RMT tables proposal to break deadlock in Southern dispute
One of the unions embroiled in a long-running dispute over driver-only trains at Southern Railway is to put forward a proposal aimed at breaking the deadlock.
Leaders of the Rail, Maritime and Transport union (RMT) will meet MPs today and explain its plan for a six-month trial of a so-called "accessibility guarantee" which would mean all services affected by the row would have a driver and an on-board supervisor.
Disabled, elderly and vulnerable passengers would be provided with guaranteed assistance from on board staff on all services, without the need to book in advance.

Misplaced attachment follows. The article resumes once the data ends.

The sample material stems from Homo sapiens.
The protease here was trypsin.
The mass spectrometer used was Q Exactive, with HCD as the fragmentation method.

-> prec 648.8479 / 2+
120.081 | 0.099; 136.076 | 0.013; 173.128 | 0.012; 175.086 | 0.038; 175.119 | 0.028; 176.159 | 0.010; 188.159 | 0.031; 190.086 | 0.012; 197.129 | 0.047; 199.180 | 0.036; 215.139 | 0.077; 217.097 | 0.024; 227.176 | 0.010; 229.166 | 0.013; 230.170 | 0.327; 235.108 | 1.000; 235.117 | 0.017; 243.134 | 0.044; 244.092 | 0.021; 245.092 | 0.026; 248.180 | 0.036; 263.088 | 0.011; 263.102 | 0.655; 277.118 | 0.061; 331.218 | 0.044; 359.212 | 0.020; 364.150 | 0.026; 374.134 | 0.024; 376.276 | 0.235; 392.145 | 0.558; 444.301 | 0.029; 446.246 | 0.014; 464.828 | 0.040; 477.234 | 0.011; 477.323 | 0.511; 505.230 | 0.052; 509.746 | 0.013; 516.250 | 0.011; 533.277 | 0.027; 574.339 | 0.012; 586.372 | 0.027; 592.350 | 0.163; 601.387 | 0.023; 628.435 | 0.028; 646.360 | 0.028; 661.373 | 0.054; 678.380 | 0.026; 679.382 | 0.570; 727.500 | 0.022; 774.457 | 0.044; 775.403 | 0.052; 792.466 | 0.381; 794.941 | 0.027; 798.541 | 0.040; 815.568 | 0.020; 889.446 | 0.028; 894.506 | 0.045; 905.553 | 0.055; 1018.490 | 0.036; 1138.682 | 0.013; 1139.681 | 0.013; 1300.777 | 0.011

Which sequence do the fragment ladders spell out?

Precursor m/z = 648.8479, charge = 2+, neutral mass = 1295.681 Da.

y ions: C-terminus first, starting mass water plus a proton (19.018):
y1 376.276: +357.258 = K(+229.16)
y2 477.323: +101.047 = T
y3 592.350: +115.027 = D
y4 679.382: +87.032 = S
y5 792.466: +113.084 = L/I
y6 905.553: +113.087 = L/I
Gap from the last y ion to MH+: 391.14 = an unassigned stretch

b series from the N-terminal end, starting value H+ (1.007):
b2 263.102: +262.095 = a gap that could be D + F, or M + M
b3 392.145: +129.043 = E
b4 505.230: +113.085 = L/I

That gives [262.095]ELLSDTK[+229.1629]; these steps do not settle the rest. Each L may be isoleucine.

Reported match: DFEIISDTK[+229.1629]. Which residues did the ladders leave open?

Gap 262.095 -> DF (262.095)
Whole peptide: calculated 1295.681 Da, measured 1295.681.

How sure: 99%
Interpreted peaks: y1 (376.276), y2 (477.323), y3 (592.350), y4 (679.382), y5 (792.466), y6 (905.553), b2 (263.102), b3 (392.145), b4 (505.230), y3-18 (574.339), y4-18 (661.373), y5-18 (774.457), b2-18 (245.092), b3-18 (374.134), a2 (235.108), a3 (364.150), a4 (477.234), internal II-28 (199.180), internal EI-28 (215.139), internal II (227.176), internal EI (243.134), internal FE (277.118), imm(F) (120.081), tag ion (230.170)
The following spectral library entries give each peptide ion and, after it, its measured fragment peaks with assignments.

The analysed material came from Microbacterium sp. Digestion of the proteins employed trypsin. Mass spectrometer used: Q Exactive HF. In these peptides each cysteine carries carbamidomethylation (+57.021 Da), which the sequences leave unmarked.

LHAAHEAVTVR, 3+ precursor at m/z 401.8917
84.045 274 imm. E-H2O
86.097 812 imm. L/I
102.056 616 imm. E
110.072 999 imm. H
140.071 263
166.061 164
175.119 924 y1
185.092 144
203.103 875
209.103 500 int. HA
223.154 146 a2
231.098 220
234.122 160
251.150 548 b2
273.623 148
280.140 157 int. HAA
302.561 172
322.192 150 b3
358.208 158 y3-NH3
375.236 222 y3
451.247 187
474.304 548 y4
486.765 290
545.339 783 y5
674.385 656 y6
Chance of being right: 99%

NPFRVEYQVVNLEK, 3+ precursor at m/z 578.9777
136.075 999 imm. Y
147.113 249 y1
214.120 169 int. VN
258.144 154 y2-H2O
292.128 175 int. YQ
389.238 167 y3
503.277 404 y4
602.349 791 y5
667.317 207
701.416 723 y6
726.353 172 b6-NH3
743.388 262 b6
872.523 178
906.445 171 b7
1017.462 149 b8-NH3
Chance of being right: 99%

RMT general secretary Mick Cash said: "We will be telling MPs that we are hoping the company will reconsider our proposal for a trial six-month period of an accessibility guarantee.
"We would hope that they would agree to this sensible proposal as the Association of Train Operating Companies consultant's report has said train companies should guarantee a second person to comply with their legal obligations.
"That there is no agreement yet points to the continued hand of Transport Secretary Chris Grayling blocking a settlement with even the Government-backed Gibb report into Southern admitting that the Secretary of State is determining the direction of this dispute.
"The reason this dispute is now entering its 15th month is because the Government have backed the employer.
"MPs now need to ask when the Government is going to back a fair settlement instead."
RMT members on Southern will stage a fresh strike on July 10, while the drivers' union Aslef is banning overtime.